Omagh bomb: 'Government intelligence failures mean fresh public inquiry needed'
Intelligence failures by the British and Irish authorities in the handling of the Omagh bomb case has left a blot on their reputations that only a full public inquiry can address, families of some of the victims have insisted.
Relatives urged the London and Dublin governments to tell the whole truth about alleged security gaffes in the lead-up to the Real IRA attack in August 1998, and the subsequent investigation, as they presented parts of a new report documenting their claims.
The families say the information, which they are only publishing in part because they claim most is too sensitive, outlines new evidence that indicates opportunities were missed to prevent the bombing and subsequently to catch the killers.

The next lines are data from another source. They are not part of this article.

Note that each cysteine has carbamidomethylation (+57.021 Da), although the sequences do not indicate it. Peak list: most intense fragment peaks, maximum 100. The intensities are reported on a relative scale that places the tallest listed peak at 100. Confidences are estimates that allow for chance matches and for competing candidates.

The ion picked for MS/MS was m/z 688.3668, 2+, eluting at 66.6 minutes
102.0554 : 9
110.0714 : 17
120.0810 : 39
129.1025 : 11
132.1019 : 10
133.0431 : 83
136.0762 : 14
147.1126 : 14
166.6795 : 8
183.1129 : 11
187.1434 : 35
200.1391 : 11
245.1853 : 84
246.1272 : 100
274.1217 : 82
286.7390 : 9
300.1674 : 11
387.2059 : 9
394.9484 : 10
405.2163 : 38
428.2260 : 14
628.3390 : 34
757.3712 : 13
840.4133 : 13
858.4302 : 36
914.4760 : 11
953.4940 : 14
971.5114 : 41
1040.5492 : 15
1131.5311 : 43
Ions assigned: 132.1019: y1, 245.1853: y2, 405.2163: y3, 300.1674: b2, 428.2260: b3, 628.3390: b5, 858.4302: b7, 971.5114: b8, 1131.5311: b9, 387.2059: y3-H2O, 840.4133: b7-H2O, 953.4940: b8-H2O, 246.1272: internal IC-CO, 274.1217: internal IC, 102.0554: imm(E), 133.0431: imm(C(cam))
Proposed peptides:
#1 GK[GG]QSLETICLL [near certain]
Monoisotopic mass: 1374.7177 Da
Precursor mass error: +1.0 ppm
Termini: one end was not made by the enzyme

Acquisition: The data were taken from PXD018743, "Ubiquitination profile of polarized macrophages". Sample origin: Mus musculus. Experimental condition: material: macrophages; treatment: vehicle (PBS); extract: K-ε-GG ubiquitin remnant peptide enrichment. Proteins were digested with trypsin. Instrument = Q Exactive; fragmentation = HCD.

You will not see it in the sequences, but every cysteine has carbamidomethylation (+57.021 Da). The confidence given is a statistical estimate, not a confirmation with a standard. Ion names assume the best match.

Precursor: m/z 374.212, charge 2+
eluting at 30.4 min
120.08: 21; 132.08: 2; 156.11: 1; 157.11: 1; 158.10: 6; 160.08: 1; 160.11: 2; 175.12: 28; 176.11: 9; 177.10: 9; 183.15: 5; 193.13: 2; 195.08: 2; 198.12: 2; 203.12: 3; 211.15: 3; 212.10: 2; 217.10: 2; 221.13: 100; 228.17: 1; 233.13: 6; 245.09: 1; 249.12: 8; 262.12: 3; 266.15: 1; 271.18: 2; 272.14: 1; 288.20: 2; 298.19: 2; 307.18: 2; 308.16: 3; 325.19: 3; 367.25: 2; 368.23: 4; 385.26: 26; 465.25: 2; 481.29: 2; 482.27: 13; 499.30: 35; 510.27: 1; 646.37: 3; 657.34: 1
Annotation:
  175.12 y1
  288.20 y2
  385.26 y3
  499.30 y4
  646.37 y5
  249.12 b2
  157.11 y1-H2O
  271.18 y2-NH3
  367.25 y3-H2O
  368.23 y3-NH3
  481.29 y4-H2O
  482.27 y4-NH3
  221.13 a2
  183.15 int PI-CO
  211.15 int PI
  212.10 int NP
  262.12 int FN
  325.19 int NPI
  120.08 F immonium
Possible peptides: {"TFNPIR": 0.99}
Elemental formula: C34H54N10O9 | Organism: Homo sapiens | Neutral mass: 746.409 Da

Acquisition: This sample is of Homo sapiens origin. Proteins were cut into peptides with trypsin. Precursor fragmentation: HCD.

Twenty-nine people, including a woman pregnant with twins, died when the car bomb ripped through the Co Tyrone town.
While no one has been criminally convicted of the crime, four republicans were found liable for the atrocity in a landmark civil case taken by some of the bereaved relatives and ordered to pay £1.6 million compensation.
Michael Gallagher, whose son Aidan died in the bombing, said: "We feel there was an enormous amount of intelligence available, that intelligence was not used properly and as a result of this we have had no convictions.
"It's very damning and it's a blot on both governments. For that reason we are calling on both governments to come together and tell the truth, tell what happened on that day."
The two governments were given the families' report in June last year. Mr Gallagher said the relatives have yet to receive a substantive response from either.
Belfast Telegraph Digital